Override 2: Super Mech League Review

Another battle won

Override: Mech City Brawl was a fun game back in 2018. Though it had a few flaws, it gave us a 3D arena brawler reminiscent of Kaiju games like Godzilla: Save The Earth, something that’s been sorely missing this last decade. Developed by Modus Games, we got news of a sequel only a few months ago and Override 2: Super Mech League is finally here, just in time for Christmas. Bringing us new gameplay modes, guest characters from Ultraman and refined gameplay, Modus have another winner on their hands.

Set 7 years after Mech City Brawl’s campaign, the Xenotype invasion was successfully defeated, and instead of defending planet Earth, these glorious mechs now entertain it. Pilots have begun competing in a global mech league to become champions, and this is where the campaign takes place. Leagues mode is guided by your new agent, Zoe, who begins walking through your rise to the top. That starts with local exhibition matches to earn sponsorship deals, which get you credits, eventually making your way to the professional leagues.

Everything is presented in a mission format, giving you different gameplay types to choose between, and you’ll compete across 10 different stages. That includes free-for-all brawls with 4 players, 1v1 solo fights and 2v2 team battles, offering different credit rewards. As a campaign, Leagues feels rather barebones compared to Mech City Brawl and becomes slightly repetitive in larger sessions, but it does what is needed. Sponsorship deals also emerge for accomplishing goals between these fights, such as blocking 100 times within 90 real-time minutes. You can play AI opponents but if you’d prefer, Override 2 searches for online players to fight, making this feel like an actual league. 


You can’t always choose a specific mech though. At first, you’ll be offered a selection of 5 mechs for each match, designed to stop players becoming over-reliant on one playstyle. When you consider that Override 2 has 20 mechs in total, each with varying attributes, this is understandable. For example, Setesh is a more cumbersome powerhouse, but Mya is agile and deals less damage. Going pro requires you to unlock one from the Garage with 1000 credits. Once that’s done, only unlocked mechs are available to fight with. They can be customised with accessories and credits can also buy avatars for your pilot profile.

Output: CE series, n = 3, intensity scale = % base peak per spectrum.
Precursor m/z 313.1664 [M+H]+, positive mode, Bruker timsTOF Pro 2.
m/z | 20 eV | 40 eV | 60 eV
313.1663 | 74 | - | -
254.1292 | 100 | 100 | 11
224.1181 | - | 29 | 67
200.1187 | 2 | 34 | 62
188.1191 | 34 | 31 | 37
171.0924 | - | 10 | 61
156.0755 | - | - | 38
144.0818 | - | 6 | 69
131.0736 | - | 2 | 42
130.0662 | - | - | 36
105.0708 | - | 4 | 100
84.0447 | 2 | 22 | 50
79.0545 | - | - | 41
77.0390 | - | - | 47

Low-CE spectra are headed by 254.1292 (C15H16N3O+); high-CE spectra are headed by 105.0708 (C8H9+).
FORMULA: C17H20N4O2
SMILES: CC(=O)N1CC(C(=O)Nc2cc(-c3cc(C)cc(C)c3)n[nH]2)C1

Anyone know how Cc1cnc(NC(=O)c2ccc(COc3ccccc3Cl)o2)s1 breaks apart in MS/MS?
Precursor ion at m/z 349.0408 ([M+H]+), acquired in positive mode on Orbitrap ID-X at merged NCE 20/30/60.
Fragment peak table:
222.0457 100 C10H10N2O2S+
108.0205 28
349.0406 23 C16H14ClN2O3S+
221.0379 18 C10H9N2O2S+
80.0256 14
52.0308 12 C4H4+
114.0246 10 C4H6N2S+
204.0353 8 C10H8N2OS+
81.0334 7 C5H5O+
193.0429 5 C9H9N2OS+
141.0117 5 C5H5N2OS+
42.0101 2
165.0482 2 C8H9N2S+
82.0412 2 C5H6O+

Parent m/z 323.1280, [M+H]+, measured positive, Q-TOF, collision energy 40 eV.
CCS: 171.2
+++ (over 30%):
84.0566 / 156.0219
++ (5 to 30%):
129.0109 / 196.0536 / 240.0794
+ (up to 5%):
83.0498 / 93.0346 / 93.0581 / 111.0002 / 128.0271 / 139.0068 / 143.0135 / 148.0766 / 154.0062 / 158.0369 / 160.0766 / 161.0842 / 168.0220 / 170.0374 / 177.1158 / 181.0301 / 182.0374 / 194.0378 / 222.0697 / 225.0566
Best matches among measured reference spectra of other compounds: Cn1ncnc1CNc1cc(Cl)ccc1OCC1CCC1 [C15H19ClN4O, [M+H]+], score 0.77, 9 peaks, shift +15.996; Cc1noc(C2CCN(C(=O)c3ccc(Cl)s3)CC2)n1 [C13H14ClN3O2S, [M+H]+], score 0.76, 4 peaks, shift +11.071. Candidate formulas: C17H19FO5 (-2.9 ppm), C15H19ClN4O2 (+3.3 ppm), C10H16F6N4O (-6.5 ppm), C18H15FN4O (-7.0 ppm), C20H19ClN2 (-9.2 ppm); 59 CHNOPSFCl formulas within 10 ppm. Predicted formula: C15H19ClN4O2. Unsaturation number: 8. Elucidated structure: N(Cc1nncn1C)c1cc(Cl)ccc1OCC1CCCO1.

Every mech employs a basic move set. You’ve got a shield for quick defence that opponents can break, grabs to throw enemies and stage objects, dashing, and double jumping for reaching platforms. A mech’s main attacks are just punching and kicking, letting you choose between hitting hard or fast. Mechs all have unique special abilities too. To name a few, Aura can throw their halo for AoE damage, Pescado grabs opponents with a frog-like tongue to bring them in from afar, and Watchbot can stun nearby opponents. 

Modus Games have mostly kept the original gameplay format intact, attacking opponents until they run out of health. There have been a few changes which otherwise refine this experience though, and as a result, players have more freedom during fights. Previously, special attacks required you to charge up a meter before use, but now, they can be used at will. Furthermore, it also removes Mech City Brawl’s heat meter, an anti-button spam measure that made mechs overheat if you constantly attacked. 


Ultimate abilities are the biggest change though, as these originally became available once you took 75% damage, launching a devastating last resort attack. This time around, yellow charging circles will appear across the stage and standing inside them gradually charges your ultimate meter. Once filled, players can unleash this for heavy damage, and you can do this multiple times per session. If you’ve taken damage, charge time is reduced, which keeps proceedings balanced. Sadly, Override 2 still suffers from framerate drops (at least on PS5) when stages get hectic, which is disappointing to see but thankfully these don’t occur as frequently.

Outside of Leagues, you can practice within training mode, but multiplayer is what will keep you coming back. Allowing four players to join locally and online, you’ve got four modes that includes free-for-all fights and team battles. Then we have Control, a “King of the Hill” style mode where a blue circle appears around the stage that slowly closes in, moving to new locations. Reminiscent of battle royale games, remaining outside of the circle means losing your health until one person remains. Xenoswarm is the last option, pitting you against a horde of alien fiends in a throwback to Mech City Brawl. These both make for enjoyable alternatives, although Xenoswarn was, unfortunately, the prime offender for framerate issues, since more enemies were present. 

Override 2: Super Mech League is a great sequel, and by removing Mech City Brawl’s more tedious elements, Modus Games have created a thoroughly enjoyable 3D brawler. With more refined gameplay, improved performance, and a great roster of mechs, this isn’t a simple rehash of the original. Though Leagues can be repetitive in solo play and it holds infrequent performance issues, there lies a fun multiplayer experience here for Kaiju fans that comes highly recommended.